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The £23 billion flexible friend

The welfare state was introduced largely at the behest of capitalism to ensure a healthy and educated workforce. Its origins date back to the Boer War when the army recruits were in such poor health they were unfit to fight. Since then, things have changed. Large sections of the working class are now surplus to the needs of capitalism, so the capitalist state no longer cares so much about our health, education and welfare.

Consequently, the British state is now withdrawing from many areas of welfare provision and handing responsibility over to charities, religious groups and the voluntary sector. This brave new world is the US model, where those in well-paid jobs have private schooling and health provision, while the low-paid and unemployed are left to under-funded public sector provision and whatever handouts the voluntary sector provides. In some US cities, health provision has been handed over wholesale to right-wing fundamentalist Christian groups.

It is not only those who need services who suffer; there are also major implications for those who work in the public sector. As the government and local authorities retreat from welfare provision, many people who worked for local government have moved into the voluntary sector as their posts have disappeared. Many who would have found employment as council workers now find themselves employed by a charity run by a board of trustees.

Local government was one of the most widely unionised areas of work. Even if you worked in a small office or depot you were linked to hundreds of other workers in the same town and across the country. Now, by and large, workers find themselves isolated in non-unionised workplaces numbering only a handful. This process of casualisation has resulted in a dramatic decline in pay and conditions, with many workers being employed on part-time and temporary contracts.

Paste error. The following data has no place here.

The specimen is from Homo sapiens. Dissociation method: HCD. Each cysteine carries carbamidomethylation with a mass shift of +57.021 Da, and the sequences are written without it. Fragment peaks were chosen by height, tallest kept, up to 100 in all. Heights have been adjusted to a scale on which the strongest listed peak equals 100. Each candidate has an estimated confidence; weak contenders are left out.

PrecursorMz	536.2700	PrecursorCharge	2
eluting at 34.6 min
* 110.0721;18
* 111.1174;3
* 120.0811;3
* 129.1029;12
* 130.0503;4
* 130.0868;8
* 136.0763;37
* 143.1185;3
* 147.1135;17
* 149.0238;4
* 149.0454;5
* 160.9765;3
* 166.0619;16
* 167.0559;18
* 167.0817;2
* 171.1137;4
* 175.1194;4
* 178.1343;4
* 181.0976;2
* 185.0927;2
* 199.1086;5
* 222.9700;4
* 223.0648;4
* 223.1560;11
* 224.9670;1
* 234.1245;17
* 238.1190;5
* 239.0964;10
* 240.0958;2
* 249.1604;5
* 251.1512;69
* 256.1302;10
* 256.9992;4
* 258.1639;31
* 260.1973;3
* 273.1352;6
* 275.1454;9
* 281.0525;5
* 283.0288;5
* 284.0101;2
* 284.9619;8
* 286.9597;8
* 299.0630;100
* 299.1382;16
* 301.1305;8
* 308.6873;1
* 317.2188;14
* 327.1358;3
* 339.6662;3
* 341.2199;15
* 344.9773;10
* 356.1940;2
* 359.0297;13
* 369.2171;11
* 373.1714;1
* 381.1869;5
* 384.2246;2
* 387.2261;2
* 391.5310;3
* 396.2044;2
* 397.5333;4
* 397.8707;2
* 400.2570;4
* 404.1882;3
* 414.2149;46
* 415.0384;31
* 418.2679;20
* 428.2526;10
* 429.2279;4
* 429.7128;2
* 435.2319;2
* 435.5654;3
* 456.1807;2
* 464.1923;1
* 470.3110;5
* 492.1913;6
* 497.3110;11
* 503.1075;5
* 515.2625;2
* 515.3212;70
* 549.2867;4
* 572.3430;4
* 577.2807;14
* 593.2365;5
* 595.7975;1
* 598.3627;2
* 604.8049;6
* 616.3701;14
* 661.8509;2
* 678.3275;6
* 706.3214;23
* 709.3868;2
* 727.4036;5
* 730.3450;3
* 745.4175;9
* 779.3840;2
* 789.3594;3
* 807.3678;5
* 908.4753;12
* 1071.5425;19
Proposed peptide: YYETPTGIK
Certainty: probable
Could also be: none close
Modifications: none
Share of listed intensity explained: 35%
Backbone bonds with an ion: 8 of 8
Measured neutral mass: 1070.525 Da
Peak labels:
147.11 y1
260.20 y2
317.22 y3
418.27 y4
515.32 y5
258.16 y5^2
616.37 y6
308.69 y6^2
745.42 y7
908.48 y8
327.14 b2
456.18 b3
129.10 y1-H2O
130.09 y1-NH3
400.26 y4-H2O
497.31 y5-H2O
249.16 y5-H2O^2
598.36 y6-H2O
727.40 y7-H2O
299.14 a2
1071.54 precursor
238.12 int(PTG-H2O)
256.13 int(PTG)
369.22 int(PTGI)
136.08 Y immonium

Employment in the voluntary sector is often on a part-time basis, and this has led to a sharp decline in income, as workers no longer get enhanced rates and overtime payments for anti-social hours. This is usually replaced by time off in lieu (TOIL). Because the voluntary sector works on a shoestring with the minimum of staff, taking TOIL becomes a near impossible task, as hours are forgotten or unable to be taken due to the daily pressure of workload. This affects even larger organisations with lots of small offices dotted around the country. Furthermore, while voluntary sector bosses don't get fat profits they do draw enormous wages, which is just profit by another name.

Casualisation amongst welfare workers is reflected in a recent TUC survey that found British workers currently do £23 billion of unpaid overtime per year. This is money saved by the state by handing over welfare provision, which is instead borne by voluntary sector workers. The whole ethos of the sector is based on the idea that staff ‘donate' their time to help out the less fortunate. This puts tremendous pressure on staff to not take hours owed or to take on extra unpaid work.

Workers in this sector need to organise. A good starting point is around Health & Safety. It is one of the few areas under British law that provides some protection. As a first step in redressing the power between workers and management we can begin to raise basic H&S issues as a means of initiating collective organising in the workplace. Joining a union can help in this but we need to network together with others who work for the same organisations as well as those working in similar work both nationally and locally.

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